Fizzle Breakdown: Steve is in the very early stages of his business idea. He has his first email subscribers and has likely had two or three coaching clients to bring in $1,800 in revenue over the past year. He has also recently completed his coaching certification through The Coaches Training Institute. He has high ambitions of making a difference in the industry and being a thought leader for other coaches.

To have credibility as a leader of other coaches, we think Steve should first focus on building a thriving coaching practice of his own. It’s incredibly difficult to set rates high enough and to earn enough clients to earn a healthy living from coaching. (Hence Steve’s sentiments about the industry.)

Steve should focus on setting his rates at competitive levels for the industry. In Atlanta, GA, the average executive coaching rate is about $300 per hour (yes, really). Then, he should work up to $60,000 annual revenue, or $5,000 monthly revenue. This would be about seventeen $300 coaching sessions per month.

As Steve grows his business to a minimum viable income, he should document the entire process in order to share with others who want to do the same. As his business grows and he shares what he knows, he will gain influence in the industry. Influence is what it will take to empower other coaches to make a full time living and do truly great work with their clients.

We would recommend a sales method like Book Yourself Solid (we also have a Fizzle course on this). He’ll also need to focus on one content channel—blogging, podcasting, or video—as he grows his client base. Finally, he should be sure to get written and video testimonials from every client as he grows, which will come in handy for future marketing.

As he grows his revenue, he should invest a portion of it back into his website. Content matters a ton, but design matters just as much and is the first influence you have on potential customers. In other words, the website should give potential clients and other coaches great confidence in your abilities as a coach.

We’d love to see Steve develop a replicable system for landing new coaching clients and reach $60,000 in annual income over the next eighteen–twenty-four months.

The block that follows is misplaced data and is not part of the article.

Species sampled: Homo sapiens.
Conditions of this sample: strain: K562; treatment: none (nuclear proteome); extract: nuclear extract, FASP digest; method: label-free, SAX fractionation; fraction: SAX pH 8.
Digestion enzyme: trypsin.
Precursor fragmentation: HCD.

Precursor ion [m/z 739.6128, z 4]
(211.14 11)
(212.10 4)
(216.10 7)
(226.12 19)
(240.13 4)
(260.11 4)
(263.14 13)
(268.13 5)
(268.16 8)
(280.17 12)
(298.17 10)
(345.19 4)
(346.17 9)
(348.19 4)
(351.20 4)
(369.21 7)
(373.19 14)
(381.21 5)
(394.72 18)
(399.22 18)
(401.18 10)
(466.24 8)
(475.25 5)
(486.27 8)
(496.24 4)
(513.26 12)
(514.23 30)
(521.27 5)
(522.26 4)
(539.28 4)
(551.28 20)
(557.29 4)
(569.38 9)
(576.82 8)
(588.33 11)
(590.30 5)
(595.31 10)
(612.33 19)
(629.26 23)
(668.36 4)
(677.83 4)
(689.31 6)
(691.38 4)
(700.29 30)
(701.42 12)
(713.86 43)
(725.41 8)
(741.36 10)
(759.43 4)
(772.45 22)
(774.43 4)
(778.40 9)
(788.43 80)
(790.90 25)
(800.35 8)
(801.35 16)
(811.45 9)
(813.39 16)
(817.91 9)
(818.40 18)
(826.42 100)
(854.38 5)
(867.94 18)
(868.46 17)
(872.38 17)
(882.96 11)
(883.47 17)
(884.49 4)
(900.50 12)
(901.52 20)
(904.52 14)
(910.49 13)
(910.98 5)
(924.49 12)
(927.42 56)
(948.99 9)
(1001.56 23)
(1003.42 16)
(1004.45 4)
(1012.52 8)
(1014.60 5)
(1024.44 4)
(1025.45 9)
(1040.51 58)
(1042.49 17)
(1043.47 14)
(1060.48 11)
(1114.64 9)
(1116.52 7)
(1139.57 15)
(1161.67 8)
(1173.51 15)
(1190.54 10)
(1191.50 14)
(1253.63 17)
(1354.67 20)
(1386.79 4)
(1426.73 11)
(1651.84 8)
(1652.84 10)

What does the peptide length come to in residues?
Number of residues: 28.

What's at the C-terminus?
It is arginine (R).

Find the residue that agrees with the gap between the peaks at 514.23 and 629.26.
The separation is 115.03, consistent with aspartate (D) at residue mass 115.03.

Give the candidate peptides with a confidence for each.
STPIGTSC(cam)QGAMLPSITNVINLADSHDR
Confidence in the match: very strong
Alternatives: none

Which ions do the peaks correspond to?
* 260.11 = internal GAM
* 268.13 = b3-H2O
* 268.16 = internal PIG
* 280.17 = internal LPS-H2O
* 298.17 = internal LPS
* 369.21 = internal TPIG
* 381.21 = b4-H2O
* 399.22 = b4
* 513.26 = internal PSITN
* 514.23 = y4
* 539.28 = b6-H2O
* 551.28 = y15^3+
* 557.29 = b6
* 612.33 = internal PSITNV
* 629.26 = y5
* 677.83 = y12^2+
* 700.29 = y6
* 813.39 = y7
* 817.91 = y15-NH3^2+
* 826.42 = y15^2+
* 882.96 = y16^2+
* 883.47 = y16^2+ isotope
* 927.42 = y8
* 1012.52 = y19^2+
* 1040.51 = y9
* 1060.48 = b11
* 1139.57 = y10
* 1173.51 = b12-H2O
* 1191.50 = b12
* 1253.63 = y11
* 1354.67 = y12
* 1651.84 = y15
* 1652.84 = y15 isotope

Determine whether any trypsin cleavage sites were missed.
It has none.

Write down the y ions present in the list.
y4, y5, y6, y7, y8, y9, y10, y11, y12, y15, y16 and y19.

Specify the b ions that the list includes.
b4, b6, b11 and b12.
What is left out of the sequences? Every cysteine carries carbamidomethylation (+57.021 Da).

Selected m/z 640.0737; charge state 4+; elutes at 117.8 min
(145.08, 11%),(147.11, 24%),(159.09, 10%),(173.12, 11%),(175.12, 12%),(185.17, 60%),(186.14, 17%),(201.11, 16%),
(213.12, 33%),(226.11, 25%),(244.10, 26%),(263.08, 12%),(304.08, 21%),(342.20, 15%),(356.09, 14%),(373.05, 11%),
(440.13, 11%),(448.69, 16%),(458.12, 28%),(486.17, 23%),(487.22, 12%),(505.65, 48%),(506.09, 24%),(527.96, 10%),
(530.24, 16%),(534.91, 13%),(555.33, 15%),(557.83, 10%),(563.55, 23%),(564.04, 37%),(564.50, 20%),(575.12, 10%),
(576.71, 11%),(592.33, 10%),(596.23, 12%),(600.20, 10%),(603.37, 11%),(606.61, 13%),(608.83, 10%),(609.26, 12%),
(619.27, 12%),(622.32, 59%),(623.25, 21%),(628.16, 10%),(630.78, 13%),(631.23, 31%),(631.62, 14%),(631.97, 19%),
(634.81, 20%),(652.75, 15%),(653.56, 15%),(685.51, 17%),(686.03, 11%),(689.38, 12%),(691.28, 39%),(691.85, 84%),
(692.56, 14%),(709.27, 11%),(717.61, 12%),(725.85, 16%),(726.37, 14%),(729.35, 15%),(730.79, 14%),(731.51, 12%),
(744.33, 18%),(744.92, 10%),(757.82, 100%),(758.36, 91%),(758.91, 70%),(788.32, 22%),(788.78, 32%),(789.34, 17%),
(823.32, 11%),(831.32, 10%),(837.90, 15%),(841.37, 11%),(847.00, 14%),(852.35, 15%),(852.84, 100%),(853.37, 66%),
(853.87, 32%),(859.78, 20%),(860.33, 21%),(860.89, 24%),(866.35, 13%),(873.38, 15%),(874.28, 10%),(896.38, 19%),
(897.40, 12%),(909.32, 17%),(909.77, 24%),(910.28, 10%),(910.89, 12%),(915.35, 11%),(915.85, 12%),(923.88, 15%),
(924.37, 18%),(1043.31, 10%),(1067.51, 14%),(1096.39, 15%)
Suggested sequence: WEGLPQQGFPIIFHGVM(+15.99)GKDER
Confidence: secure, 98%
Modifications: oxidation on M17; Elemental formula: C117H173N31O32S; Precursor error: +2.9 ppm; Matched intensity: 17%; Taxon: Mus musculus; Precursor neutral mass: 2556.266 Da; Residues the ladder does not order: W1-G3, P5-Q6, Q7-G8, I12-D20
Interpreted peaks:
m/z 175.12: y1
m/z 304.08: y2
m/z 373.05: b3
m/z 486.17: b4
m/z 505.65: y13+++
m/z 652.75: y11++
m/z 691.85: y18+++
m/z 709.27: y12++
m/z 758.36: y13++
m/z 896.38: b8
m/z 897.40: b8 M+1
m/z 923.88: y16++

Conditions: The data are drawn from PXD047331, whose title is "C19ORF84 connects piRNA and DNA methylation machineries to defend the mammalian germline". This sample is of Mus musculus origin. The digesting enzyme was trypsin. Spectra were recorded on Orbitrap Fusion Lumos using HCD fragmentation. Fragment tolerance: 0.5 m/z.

The value of case studies

Here’s why I love case studies (and why I hope you’ve enjoyed learning about these businesses, too):

  • They show what’s possible—sometimes all of the theory you hear from Pat, Fizzle, and all of the other blogs you follow can seem a bit “pie-in-the-sky” and it can be hard to understand how it translates to your business.
  • They highlight that not everyone has $200,000 launches or “niche sites”—Sure, some people can launch their first product and make a fortune. And some people can build a successful business around a very small, specific niche like food trucks. But other people just like you are building businesses that grow slowly and are more wide-ranging than a niche site.
  • They show that there are plenty of steps along the way—it’s so easy to forget that there are plenty of reasons to celebrate while building a business. There’s not just day one and then success. Case studies remind us that building a business is a process, and the point is, more than anything, to make progress week after week.

Should you start a business?

If you’ve already started a business, I hope these stories have inspired you and reminded you why you started your business to begin with.

If you’ve always thought about starting a business, then I hope these stories convince you that there is no better time than now. The only way to make progress is to get started. You can’t build a business from the sidelines.

And if you want a source of business training and community that will help you make progress week after week once you do get started, come check out Fizzle. That’s what we’re here for.

 

Fizzle is one of my favorite online business training programs and communities. I’m a member myself, and have contributed a couple of founder stories in their library as well. Check them out at Fizzle.co to see what they’re all about.